What a waist…

When I’m not fiddling with lenses and flashes and things (and am awake), odds are I’m either stuffing my face or – increasingly – preparing stuff to stuff in my face. So while I knew I’d be an inconsistent bloggist my recent lapse has a reasonable excuse: I’ve been profoundly greedy.

Bacon. Roasted. With Honey. Oh my...

Bacon. Roasted. With Honey. Oh my…

My latest obsessions have been MiMi Aye, Uyen Luu, Ching-he Huang and, er, Guy Fieri – though I assure you our relationships are, if not Platonic, entirely Epicurean.

If explanation were needed: our trip to Burma last year has inspired us to pay proper attention to Asian cooking at last, while the American thing . . . well I saw Diners, Drive-Ins & Drives and it had MASSIVE burgers…

Never mind the burgers - here's my chillidogs

Never mind the burgers – here’s my chillidogs

And so inevitably there is food photography, which is kind of tough: not only is it a very particular skill, it’s also quite hard to concentrate when I’ve just cooked the stuff and I’m hungry, dammit. Plus the wife gets cross if I hold up the noodles too long.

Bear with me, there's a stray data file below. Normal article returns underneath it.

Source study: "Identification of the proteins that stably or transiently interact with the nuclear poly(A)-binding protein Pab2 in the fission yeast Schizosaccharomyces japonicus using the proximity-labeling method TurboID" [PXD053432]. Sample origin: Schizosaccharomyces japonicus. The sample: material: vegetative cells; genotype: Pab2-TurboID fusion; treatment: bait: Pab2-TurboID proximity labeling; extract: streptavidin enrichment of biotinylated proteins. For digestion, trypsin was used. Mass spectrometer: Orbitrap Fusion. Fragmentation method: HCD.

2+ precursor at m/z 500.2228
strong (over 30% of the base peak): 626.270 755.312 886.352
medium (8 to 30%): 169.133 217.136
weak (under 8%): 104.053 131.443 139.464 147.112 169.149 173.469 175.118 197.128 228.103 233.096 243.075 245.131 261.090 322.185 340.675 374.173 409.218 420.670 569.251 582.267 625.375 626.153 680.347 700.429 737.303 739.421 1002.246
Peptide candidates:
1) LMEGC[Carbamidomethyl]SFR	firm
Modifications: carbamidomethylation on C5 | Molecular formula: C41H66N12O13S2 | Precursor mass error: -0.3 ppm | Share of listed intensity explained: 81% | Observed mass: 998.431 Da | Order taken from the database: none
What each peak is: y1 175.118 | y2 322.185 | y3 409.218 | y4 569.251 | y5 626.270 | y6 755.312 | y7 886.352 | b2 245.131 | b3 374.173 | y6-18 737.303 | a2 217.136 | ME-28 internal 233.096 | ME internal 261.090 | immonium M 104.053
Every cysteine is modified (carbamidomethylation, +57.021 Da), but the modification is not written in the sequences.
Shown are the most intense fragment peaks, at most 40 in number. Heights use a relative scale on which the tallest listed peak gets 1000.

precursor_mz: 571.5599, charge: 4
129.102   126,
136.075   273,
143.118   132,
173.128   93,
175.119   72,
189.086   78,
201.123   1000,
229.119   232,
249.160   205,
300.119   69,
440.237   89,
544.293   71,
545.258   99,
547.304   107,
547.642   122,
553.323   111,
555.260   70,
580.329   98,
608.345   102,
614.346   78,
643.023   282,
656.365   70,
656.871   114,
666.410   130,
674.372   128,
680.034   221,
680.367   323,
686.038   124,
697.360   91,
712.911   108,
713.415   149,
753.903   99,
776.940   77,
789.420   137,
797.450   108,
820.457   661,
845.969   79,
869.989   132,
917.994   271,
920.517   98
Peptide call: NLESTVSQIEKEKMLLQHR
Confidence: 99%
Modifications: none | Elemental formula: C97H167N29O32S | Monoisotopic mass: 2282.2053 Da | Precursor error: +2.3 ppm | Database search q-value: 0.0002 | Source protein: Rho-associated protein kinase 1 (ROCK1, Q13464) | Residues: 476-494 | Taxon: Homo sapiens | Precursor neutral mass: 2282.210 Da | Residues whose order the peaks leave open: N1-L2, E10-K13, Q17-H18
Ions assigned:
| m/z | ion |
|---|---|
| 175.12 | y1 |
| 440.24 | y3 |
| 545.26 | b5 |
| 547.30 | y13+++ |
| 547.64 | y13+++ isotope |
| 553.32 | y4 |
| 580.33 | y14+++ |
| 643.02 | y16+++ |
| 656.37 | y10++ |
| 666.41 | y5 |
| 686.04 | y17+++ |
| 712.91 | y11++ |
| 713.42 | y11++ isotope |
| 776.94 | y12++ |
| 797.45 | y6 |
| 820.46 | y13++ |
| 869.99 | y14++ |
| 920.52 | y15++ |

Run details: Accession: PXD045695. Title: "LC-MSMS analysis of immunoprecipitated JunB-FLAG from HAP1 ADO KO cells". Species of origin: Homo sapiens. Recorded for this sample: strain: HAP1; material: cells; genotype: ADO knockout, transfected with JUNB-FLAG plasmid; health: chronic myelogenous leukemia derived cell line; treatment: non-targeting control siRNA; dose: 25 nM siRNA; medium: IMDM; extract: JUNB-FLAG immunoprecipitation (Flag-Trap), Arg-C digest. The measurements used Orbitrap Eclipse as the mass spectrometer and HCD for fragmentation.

Nooodle om-nom-nom-nom Noooodle

Nooodle om-nom-nom-nom Noooodle

Good fun though, and something I look forward to improving at. In fact we’re enjoying it so much the wife and I have started a joint food blog: greedybots.blogspot.com. (In case you’re wondering, the name is a spinoff from her CrinolineRobot blog, and for the avoidance of doubt, Mrs Robot is her!)

So in all likelihood I’ll be even worse at updating this, not least because there won’t be room for a laptop on my lap. On the other hand, perhaps I’ll have more to write about – if you’ll forgive the slurring when I type with my fingers full.